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Gay Semiotics
by Hal Fischer
© 1977



Media Images


Street Fashions

> Addendum


In February 1977 I began work on a series of photographs which dealt with signaling devices found in the gay community. The images evolved out of my attempts to integrate the phenomena I observed in my neighborhood (Castro Street & Haight Ashbury) with my readings on structuralism.

Originally I had not planned to continue beyond the signalling photographs, but I quickly realized that from an anthropological position I had only scratched the surface of the gay experience. At that time my interest was further generated by the fact that I could not find any books or written information dealing with the visual iconography of the gay lifestyle. During this period Donna-Lee Phillips suggested that I write an essay on gay semiotics for Eros and Photography . The research and subsequent article (reproduced here) formed the nucleus for many of the photographic ideas which appear in this book.

The exhibition of these photographs and publication of Gay Semiotics have occurred at a time when gay people have been forced to both evaluate and defend their lifestyles. In the past year we have witnessed the Anita Bryant purge and continued legislative attempts to curtail human rights. We have also observed San Francisco's incredible gay day parade of 1977 and a developing awareness on social, economic, and political levels. At this point I cannot begin to describe how these things have affected my work, except to say that I hope this book will be part of the new and growing consciousness.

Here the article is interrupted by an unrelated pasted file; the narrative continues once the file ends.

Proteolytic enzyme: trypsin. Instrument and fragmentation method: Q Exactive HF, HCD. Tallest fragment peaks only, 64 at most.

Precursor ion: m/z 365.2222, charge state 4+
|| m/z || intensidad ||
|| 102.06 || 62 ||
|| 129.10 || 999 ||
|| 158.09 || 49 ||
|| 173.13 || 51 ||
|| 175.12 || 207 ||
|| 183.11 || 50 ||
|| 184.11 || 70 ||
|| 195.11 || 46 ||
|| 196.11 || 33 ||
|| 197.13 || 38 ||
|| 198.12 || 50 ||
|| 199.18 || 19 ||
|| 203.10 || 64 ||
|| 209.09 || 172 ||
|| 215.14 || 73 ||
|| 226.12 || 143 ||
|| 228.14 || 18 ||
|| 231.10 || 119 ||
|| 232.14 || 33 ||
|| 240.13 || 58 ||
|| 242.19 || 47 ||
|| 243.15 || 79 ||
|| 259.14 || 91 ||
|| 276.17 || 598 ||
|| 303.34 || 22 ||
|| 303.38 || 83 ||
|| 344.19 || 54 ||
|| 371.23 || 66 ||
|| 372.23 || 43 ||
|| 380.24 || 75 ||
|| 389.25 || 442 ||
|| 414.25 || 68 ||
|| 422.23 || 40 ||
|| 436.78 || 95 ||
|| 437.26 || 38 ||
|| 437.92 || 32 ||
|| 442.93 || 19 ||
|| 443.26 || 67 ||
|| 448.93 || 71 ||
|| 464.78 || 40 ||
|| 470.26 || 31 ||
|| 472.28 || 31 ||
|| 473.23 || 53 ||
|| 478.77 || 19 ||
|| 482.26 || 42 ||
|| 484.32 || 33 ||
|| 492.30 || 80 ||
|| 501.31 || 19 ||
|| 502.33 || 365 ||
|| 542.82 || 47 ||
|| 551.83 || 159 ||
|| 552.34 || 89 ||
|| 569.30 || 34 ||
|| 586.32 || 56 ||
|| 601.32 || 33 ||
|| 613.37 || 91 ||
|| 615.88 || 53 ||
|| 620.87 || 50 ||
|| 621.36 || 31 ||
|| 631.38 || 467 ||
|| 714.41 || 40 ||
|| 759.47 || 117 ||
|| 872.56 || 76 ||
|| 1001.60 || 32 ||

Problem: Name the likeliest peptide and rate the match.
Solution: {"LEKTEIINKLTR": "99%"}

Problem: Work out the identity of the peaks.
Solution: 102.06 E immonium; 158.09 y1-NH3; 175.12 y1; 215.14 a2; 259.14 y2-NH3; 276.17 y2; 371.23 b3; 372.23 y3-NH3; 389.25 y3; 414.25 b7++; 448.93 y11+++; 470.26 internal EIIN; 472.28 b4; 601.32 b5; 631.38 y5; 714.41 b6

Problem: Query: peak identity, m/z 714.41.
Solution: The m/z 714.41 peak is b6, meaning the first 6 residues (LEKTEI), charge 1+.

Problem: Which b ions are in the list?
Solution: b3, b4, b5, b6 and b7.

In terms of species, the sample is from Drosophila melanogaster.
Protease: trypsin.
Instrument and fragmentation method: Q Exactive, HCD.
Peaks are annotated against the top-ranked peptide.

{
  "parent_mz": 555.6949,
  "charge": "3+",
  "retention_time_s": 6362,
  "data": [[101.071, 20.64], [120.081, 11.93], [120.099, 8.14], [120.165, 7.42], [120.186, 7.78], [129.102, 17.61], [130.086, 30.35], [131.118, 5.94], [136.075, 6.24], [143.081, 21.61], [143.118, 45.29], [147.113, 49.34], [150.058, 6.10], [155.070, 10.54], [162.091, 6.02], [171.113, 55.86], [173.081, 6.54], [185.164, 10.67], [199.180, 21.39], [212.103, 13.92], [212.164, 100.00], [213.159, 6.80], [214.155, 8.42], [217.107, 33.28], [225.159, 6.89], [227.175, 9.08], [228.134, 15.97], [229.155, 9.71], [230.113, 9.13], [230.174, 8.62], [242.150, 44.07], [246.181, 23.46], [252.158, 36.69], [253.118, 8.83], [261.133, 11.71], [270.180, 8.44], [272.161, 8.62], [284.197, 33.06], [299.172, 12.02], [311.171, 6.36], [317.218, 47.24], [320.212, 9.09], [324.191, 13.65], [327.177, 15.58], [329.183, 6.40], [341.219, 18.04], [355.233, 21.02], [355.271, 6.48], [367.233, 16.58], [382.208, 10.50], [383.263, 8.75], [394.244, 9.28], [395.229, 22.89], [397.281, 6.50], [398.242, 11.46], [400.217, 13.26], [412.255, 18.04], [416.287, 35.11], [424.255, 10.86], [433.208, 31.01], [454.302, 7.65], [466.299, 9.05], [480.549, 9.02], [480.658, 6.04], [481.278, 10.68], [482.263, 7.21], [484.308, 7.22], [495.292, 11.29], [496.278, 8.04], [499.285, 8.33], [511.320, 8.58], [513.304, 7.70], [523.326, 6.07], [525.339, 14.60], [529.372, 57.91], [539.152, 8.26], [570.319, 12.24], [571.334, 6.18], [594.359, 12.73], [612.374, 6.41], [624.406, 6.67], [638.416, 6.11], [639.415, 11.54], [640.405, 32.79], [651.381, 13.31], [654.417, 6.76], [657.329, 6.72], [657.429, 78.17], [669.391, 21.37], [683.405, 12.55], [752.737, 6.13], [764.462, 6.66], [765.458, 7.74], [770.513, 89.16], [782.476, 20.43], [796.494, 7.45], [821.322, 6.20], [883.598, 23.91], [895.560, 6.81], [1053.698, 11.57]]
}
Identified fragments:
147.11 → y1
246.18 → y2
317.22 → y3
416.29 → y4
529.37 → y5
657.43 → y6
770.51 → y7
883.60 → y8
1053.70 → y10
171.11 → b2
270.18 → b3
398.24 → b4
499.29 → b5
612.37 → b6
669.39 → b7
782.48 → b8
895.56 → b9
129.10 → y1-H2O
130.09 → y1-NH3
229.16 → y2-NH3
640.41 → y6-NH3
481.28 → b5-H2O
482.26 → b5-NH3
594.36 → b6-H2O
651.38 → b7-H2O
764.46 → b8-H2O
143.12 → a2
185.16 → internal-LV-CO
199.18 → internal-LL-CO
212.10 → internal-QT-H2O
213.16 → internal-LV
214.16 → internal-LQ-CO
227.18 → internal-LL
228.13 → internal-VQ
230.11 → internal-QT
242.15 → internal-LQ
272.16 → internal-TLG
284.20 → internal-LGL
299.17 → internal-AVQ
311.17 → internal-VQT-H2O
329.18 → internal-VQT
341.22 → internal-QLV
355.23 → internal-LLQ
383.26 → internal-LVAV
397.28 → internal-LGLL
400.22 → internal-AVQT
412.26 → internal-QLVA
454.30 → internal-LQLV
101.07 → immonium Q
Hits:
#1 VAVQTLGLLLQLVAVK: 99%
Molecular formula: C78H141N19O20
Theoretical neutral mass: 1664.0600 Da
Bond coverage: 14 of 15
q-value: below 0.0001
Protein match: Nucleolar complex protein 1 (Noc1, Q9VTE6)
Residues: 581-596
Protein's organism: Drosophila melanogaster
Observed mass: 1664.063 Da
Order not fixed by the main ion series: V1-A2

Gay Semiotics could not have been created without the assistance of many individuals:

My models (Richard, Tom, Michael, Rick, Kile, Bill, Tinker, Jon, Billy, Dan, Michael, Skip, Wayne, Larry, Doug, and Steven) were not only amazingly patient, but made suggestions and criticisms which were crucial to the development of my thinking.

Nick O'Demus of the Trading Post supplied the leather apparel and restraint funiture which appear in these photographs and also provided me with information on the origins of gay semiotics.

Don Lawson and Edward de Celle of the Lawson de Celle Gallery were responsible for the first public showing of this work in August 1977.

And Donna-Lee Phillips and Lew Thomas, who in addition to presenting me with provocative theories and reading material for the past year, furnished the technical expertise to make Gay Semiotics a reality.

Hal Fischer

November, 1977
San Francisco, California